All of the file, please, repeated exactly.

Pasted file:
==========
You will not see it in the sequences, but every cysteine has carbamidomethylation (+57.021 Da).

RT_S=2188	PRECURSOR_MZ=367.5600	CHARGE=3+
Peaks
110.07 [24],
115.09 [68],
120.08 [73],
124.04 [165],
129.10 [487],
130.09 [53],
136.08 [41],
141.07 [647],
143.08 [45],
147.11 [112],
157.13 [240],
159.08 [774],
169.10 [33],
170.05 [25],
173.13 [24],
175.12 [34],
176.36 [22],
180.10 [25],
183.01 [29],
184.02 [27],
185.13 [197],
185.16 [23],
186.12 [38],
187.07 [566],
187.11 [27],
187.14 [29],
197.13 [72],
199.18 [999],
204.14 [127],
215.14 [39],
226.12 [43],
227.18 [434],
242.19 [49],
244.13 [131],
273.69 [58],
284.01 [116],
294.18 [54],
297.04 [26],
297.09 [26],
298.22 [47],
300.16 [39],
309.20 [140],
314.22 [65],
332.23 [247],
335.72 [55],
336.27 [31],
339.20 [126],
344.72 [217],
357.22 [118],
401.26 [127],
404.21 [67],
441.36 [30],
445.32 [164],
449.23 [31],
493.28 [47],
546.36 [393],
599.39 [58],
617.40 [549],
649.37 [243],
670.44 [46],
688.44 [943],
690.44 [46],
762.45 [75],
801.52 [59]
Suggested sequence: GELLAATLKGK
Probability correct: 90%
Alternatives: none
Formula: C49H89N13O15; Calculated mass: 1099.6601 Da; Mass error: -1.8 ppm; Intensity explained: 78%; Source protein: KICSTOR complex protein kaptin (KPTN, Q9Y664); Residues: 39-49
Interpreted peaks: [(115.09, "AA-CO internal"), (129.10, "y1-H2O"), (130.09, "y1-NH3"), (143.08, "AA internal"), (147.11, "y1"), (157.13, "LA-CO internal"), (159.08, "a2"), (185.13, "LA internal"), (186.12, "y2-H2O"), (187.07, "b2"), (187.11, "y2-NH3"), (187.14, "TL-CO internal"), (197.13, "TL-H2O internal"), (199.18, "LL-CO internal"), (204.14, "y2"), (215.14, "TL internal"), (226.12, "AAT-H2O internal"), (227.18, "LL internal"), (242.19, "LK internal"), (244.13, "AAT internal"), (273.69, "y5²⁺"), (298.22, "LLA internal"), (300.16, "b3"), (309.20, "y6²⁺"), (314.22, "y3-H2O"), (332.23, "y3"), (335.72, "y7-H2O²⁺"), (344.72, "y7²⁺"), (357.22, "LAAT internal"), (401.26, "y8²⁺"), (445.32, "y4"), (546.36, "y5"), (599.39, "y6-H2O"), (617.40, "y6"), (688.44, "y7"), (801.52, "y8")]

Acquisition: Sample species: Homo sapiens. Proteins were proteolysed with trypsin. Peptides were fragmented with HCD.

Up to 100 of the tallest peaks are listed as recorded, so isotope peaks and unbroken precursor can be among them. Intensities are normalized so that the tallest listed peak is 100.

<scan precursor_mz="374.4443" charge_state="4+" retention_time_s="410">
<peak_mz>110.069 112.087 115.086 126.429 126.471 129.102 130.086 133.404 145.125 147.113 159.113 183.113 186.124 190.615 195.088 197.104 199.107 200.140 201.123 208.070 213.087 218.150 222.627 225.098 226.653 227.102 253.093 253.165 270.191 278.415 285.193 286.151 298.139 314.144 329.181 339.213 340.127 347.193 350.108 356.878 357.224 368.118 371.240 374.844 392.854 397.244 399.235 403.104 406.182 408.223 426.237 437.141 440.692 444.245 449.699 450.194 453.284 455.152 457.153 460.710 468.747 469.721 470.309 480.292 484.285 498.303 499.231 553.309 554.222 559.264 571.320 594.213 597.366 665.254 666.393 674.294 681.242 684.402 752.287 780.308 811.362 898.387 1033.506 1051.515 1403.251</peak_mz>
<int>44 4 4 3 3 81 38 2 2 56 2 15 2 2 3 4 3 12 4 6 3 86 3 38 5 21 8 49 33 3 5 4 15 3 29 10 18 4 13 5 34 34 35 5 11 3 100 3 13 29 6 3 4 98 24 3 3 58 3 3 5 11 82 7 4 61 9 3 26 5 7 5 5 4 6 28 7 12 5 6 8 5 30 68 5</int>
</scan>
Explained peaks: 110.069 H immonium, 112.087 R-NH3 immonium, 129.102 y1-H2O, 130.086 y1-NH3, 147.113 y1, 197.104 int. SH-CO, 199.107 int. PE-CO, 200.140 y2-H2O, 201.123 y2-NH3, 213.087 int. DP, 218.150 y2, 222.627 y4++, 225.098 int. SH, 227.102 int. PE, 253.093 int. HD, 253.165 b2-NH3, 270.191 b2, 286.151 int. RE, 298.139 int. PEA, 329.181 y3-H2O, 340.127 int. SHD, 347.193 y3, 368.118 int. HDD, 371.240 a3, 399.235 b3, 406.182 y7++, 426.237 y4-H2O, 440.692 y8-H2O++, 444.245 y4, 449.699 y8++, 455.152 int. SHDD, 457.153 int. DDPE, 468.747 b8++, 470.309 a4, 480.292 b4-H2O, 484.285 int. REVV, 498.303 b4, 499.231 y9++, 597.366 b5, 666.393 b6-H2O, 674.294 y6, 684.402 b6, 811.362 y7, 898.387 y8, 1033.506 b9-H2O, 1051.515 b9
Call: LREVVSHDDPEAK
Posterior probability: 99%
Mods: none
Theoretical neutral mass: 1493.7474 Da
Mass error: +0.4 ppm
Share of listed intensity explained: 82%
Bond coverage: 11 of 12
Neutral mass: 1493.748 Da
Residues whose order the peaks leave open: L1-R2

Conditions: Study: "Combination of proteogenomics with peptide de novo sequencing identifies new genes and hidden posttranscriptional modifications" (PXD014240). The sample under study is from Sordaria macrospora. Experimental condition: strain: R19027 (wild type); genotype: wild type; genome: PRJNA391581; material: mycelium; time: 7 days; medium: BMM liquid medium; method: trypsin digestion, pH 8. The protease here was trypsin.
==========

You will not see it in the sequences, but every cysteine has carbamidomethylation (+57.021 Da).

RT_S=2188	PRECURSOR_MZ=367.5600	CHARGE=3+
Peaks
110.07 [24],
115.09 [68],
120.08 [73],
124.04 [165],
129.10 [487],
130.09 [53],
136.08 [41],
141.07 [647],
143.08 [45],
147.11 [112],
157.13 [240],
159.08 [774],
169.10 [33],
170.05 [25],
173.13 [24],
175.12 [34],
176.36 [22],
180.10 [25],
183.01 [29],
184.02 [27],
185.13 [197],
185.16 [23],
186.12 [38],
187.07 [566],
187.11 [27],
187.14 [29],
197.13 [72],
199.18 [999],
204.14 [127],
215.14 [39],
226.12 [43],
227.18 [434],
242.19 [49],
244.13 [131],
273.69 [58],
284.01 [116],
294.18 [54],
297.04 [26],
297.09 [26],
298.22 [47],
300.16 [39],
309.20 [140],
314.22 [65],
332.23 [247],
335.72 [55],
336.27 [31],
339.20 [126],
344.72 [217],
357.22 [118],
401.26 [127],
404.21 [67],
441.36 [30],
445.32 [164],
449.23 [31],
493.28 [47],
546.36 [393],
599.39 [58],
617.40 [549],
649.37 [243],
670.44 [46],
688.44 [943],
690.44 [46],
762.45 [75],
801.52 [59]
Suggested sequence: GELLAATLKGK
Probability correct: 90%
Alternatives: none
Formula: C49H89N13O15; Calculated mass: 1099.6601 Da; Mass error: -1.8 ppm; Intensity explained: 78%; Source protein: KICSTOR complex protein kaptin (KPTN, Q9Y664); Residues: 39-49
Interpreted peaks: [(115.09, "AA-CO internal"), (129.10, "y1-H2O"), (130.09, "y1-NH3"), (143.08, "AA internal"), (147.11, "y1"), (157.13, "LA-CO internal"), (159.08, "a2"), (185.13, "LA internal"), (186.12, "y2-H2O"), (187.07, "b2"), (187.11, "y2-NH3"), (187.14, "TL-CO internal"), (197.13, "TL-H2O internal"), (199.18, "LL-CO internal"), (204.14, "y2"), (215.14, "TL internal"), (226.12, "AAT-H2O internal"), (227.18, "LL internal"), (242.19, "LK internal"), (244.13, "AAT internal"), (273.69, "y5²⁺"), (298.22, "LLA internal"), (300.16, "b3"), (309.20, "y6²⁺"), (314.22, "y3-H2O"), (332.23, "y3"), (335.72, "y7-H2O²⁺"), (344.72, "y7²⁺"), (357.22, "LAAT internal"), (401.26, "y8²⁺"), (445.32, "y4"), (546.36, "y5"), (599.39, "y6-H2O"), (617.40, "y6"), (688.44, "y7"), (801.52, "y8")]

Acquisition: Sample species: Homo sapiens. Proteins were proteolysed with trypsin. Peptides were fragmented with HCD.

Up to 100 of the tallest peaks are listed as recorded, so isotope peaks and unbroken precursor can be among them. Intensities are normalized so that the tallest listed peak is 100.

<scan precursor_mz="374.4443" charge_state="4+" retention_time_s="410">
<peak_mz>110.069 112.087 115.086 126.429 126.471 129.102 130.086 133.404 145.125 147.113 159.113 183.113 186.124 190.615 195.088 197.104 199.107 200.140 201.123 208.070 213.087 218.150 222.627 225.098 226.653 227.102 253.093 253.165 270.191 278.415 285.193 286.151 298.139 314.144 329.181 339.213 340.127 347.193 350.108 356.878 357.224 368.118 371.240 374.844 392.854 397.244 399.235 403.104 406.182 408.223 426.237 437.141 440.692 444.245 449.699 450.194 453.284 455.152 457.153 460.710 468.747 469.721 470.309 480.292 484.285 498.303 499.231 553.309 554.222 559.264 571.320 594.213 597.366 665.254 666.393 674.294 681.242 684.402 752.287 780.308 811.362 898.387 1033.506 1051.515 1403.251</peak_mz>
<int>44 4 4 3 3 81 38 2 2 56 2 15 2 2 3 4 3 12 4 6 3 86 3 38 5 21 8 49 33 3 5 4 15 3 29 10 18 4 13 5 34 34 35 5 11 3 100 3 13 29 6 3 4 98 24 3 3 58 3 3 5 11 82 7 4 61 9 3 26 5 7 5 5 4 6 28 7 12 5 6 8 5 30 68 5</int>
</scan>
Explained peaks: 110.069 H immonium, 112.087 R-NH3 immonium, 129.102 y1-H2O, 130.086 y1-NH3, 147.113 y1, 197.104 int. SH-CO, 199.107 int. PE-CO, 200.140 y2-H2O, 201.123 y2-NH3, 213.087 int. DP, 218.150 y2, 222.627 y4++, 225.098 int. SH, 227.102 int. PE, 253.093 int. HD, 253.165 b2-NH3, 270.191 b2, 286.151 int. RE, 298.139 int. PEA, 329.181 y3-H2O, 340.127 int. SHD, 347.193 y3, 368.118 int. HDD, 371.240 a3, 399.235 b3, 406.182 y7++, 426.237 y4-H2O, 440.692 y8-H2O++, 444.245 y4, 449.699 y8++, 455.152 int. SHDD, 457.153 int. DDPE, 468.747 b8++, 470.309 a4, 480.292 b4-H2O, 484.285 int. REVV, 498.303 b4, 499.231 y9++, 597.366 b5, 666.393 b6-H2O, 674.294 y6, 684.402 b6, 811.362 y7, 898.387 y8, 1033.506 b9-H2O, 1051.515 b9
Call: LREVVSHDDPEAK
Posterior probability: 99%
Mods: none
Theoretical neutral mass: 1493.7474 Da
Mass error: +0.4 ppm
Share of listed intensity explained: 82%
Bond coverage: 11 of 12
Neutral mass: 1493.748 Da
Residues whose order the peaks leave open: L1-R2

Conditions: Study: "Combination of proteogenomics with peptide de novo sequencing identifies new genes and hidden posttranscriptional modifications" (PXD014240). The sample under study is from Sordaria macrospora. Experimental condition: strain: R19027 (wild type); genotype: wild type; genome: PRJNA391581; material: mycelium; time: 7 days; medium: BMM liquid medium; method: trypsin digestion, pH 8. The protease here was trypsin.